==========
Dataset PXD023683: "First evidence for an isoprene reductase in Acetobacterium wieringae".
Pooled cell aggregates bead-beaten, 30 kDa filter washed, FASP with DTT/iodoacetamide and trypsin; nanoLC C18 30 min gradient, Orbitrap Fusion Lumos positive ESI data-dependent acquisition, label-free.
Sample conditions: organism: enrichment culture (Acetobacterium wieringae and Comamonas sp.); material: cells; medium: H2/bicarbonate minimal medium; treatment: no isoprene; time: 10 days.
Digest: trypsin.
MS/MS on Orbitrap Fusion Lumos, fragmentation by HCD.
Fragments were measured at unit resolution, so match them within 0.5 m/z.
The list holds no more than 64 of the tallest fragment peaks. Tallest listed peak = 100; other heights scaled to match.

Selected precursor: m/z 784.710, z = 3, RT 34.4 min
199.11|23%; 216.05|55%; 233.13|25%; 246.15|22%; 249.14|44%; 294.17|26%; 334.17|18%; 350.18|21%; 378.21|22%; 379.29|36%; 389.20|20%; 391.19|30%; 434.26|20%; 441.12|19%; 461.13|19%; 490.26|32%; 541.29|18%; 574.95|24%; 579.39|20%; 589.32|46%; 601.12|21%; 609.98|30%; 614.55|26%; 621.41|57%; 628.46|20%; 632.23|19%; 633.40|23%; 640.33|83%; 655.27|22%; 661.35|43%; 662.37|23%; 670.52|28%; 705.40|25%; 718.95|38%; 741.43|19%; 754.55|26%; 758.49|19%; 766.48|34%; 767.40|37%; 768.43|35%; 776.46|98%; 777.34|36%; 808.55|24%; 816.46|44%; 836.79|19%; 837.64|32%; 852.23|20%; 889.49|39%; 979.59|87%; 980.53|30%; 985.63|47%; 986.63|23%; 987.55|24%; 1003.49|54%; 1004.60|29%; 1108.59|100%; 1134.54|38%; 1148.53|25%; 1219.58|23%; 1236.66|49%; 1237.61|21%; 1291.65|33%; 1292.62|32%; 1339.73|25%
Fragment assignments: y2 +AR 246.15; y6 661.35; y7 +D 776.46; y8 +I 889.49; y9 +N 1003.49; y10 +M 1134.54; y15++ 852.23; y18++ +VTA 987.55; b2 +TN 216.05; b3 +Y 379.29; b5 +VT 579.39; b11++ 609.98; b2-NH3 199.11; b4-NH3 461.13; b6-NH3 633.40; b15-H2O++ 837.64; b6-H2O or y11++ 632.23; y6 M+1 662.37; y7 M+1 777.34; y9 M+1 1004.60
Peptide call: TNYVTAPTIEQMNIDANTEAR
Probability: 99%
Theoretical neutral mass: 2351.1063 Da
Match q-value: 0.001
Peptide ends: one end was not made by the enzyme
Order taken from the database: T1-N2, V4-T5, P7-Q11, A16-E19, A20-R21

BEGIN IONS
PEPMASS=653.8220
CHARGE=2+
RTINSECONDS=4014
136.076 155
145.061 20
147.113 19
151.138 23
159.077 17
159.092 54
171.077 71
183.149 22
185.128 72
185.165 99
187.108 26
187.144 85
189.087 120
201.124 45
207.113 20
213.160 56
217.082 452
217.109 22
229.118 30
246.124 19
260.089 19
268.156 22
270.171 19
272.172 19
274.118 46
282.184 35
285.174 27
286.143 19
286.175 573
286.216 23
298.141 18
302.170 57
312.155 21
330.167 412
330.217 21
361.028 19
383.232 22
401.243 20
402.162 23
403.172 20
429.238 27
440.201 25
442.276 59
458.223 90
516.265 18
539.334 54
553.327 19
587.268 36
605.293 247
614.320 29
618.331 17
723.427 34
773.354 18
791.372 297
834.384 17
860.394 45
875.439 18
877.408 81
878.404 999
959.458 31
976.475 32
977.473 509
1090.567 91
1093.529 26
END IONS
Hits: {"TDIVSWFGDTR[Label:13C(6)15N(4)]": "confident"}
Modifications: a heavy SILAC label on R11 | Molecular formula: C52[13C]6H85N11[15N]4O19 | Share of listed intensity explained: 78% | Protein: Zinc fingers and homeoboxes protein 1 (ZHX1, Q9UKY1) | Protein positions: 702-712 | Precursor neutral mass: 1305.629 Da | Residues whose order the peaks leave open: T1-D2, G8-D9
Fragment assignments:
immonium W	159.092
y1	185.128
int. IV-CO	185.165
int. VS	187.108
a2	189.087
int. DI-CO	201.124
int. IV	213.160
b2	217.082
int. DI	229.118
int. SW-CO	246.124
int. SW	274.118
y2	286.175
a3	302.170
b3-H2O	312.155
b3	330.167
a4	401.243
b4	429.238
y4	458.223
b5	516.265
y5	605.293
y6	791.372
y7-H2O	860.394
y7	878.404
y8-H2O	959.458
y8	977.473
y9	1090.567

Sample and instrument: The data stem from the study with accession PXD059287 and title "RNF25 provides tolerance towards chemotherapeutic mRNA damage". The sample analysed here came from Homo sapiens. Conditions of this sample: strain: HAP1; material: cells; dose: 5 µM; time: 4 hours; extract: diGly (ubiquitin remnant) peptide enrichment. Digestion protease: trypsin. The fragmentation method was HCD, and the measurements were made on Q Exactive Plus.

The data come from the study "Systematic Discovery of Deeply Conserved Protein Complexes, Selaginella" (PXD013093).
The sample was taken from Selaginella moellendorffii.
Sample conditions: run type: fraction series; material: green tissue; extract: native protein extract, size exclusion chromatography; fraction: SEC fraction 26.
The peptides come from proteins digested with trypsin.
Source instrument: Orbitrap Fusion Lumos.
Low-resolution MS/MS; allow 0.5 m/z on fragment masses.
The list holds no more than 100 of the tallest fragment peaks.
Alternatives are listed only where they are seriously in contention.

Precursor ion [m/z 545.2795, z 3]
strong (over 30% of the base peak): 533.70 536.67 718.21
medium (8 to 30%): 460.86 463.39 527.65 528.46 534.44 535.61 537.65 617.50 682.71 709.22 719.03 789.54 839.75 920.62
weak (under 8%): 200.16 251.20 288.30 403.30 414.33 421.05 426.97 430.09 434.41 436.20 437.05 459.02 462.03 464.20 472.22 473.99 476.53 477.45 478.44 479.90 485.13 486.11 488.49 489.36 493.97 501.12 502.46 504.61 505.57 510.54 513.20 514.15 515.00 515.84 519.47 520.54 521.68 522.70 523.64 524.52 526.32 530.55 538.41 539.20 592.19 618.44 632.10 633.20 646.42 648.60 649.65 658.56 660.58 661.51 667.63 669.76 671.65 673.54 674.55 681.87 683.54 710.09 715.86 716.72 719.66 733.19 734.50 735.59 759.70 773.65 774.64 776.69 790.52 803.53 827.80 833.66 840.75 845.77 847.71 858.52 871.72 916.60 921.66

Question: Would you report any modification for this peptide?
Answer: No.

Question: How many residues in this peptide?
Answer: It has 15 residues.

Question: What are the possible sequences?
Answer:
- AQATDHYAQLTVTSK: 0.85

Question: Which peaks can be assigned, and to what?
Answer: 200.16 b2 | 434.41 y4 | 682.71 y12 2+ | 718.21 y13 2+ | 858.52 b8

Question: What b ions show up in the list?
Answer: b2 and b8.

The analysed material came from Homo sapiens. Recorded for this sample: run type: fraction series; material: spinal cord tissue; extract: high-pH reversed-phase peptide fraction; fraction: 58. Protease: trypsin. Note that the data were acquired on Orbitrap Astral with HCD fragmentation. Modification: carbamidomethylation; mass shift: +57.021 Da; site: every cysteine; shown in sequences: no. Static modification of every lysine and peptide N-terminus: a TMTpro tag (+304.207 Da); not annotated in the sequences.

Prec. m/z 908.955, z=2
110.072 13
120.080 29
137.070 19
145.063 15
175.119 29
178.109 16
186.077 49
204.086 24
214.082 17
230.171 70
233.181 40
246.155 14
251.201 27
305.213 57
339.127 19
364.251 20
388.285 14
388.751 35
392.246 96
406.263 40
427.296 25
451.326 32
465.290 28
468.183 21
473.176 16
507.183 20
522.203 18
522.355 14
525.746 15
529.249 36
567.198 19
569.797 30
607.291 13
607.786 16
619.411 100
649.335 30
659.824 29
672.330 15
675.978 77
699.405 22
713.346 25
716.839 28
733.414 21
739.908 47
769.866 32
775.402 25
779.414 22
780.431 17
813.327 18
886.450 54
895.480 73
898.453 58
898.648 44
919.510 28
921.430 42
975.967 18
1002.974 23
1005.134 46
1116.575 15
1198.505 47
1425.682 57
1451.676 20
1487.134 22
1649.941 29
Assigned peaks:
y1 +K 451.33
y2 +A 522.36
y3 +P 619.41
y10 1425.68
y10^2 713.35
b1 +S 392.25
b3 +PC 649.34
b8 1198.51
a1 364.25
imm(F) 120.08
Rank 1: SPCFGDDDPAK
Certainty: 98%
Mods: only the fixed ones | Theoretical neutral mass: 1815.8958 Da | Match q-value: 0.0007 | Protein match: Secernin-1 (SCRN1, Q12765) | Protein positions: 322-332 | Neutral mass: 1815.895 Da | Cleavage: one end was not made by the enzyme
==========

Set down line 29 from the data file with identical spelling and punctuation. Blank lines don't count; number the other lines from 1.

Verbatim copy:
185.128 72